A new cross-fund group has been set up to advise the UK local pension schemes on responsible investment and infrastructure, as the country’s government continues to work towards pooling £217bn (€283bn) of local authority pension assets into six “British Wealth Funds”.
In October 2015 UK Chancellor [Finance Minister] George Osborne revealed plans to bundle local government pension scheme holdings into pooled groups of around £25bn each. Since then, the UK government has consulted regional authorities and asset managers on new Local Government Pension Scheme (LGPS) Regulations, slated to come into effect later this year.
Part of the criteria for creating pooled funds is a demonstration of how ethical, social and corporate governance policies will be handled by its managers, and how authorities will act as responsible and long-term investors.
In order to address this, a cross-pool collaboration effort has established an infrastructure and responsible investment sub-group made up of representatives from the UK’s six new LGPS pools, including Faith Ward, chief of responsible investment and risk officer at the Environment Agency Pension Fund (EAPF), who represents a group of schemes from the southwest of England called the Brunel Pensions Partnership after the famed Victorian railway engineer. The other funds involved are the Avon Pension Fund and the Cornwall Pension Fund.
It is one of the first groupings of schemes to emerge following Osborne’s announcement, with most others based on local or pre-existing relationships, such as the Northern Powerhouse group, a geographic co-op of the Greater Manchester, West Yorkshire and Merseyside Pension funds, or A Collaboration of Central, Eastern and South Shires (Access), which includes Cambridgeshire, Norfolk and the London CIV.Dawn Turner, head of pension fund management at the £2.5bn EAPF, will chair the working group as its coordinator. She says that intentions are for the group to be “practical”, providing guidance across each pooled fund in the realm of responsible investment.
After meeting once earlier this month, the first task for the working group is to establish how each pool will handle voting at AGMs, depending on its membership and structure. Turner adds: “It seems to be the biggest current issue that will continue to be important as the pools are forming.”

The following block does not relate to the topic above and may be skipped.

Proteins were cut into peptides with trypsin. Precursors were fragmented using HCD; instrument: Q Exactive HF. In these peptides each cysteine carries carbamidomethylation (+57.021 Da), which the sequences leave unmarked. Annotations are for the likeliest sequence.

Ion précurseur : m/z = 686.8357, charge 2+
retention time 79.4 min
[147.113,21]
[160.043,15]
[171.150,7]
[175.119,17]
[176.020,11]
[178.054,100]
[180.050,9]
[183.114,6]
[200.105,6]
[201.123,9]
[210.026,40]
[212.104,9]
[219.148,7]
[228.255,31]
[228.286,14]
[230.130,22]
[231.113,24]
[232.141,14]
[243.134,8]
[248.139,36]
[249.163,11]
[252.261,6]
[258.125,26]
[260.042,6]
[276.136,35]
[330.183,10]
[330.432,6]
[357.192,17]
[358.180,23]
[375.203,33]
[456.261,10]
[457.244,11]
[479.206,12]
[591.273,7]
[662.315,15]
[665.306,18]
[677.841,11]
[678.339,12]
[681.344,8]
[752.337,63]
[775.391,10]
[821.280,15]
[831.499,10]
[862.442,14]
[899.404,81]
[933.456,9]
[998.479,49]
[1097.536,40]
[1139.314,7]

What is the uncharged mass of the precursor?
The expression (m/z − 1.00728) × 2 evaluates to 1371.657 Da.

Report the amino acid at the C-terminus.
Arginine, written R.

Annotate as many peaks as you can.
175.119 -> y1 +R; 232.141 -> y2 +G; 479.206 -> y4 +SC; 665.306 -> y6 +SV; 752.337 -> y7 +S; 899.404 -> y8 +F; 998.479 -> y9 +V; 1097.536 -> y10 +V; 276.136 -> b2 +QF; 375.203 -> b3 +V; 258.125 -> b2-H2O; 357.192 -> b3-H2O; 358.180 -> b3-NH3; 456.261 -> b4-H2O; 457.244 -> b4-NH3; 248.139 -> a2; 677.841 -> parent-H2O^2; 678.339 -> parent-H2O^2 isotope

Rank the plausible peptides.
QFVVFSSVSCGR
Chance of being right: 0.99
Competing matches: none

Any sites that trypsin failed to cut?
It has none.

The group will also advise on how the pooled funds tackle responsible investment, including what the practice means in “its widest form”, says Turner.
She adds: “For example, that would include looking at the potential financial risk of climate change. It won’t be a necessary consideration but the group will provide practical material for the pools to use and then decide what they want to do.”
Part of the challenge to follow the new LGPS rules, which require authorities to report on how ESG considerations are included in their investment strategies, is that not every local pension scheme will have the resources to investigate this fully. Turner points out that an advantage afforded by pooling funds is that each can determine how its resources are used and can bring a new focus to its fund that might not otherwise be possible.
The collaborative group is set to meet again on June 7, when establishing voting guidelines will be on the agenda. In the meantime, the government is continuing to analyse responses to its LGPS Regulations consultation.
It is not clear how the sub-group will tackle the problem highlighted by the Pensions and Lifetime Savings Association (PLSA) earlier this year concerning how local authority funds will be prevented from pursuing “boycotts, divestments and sanctions” in line with UK government policy.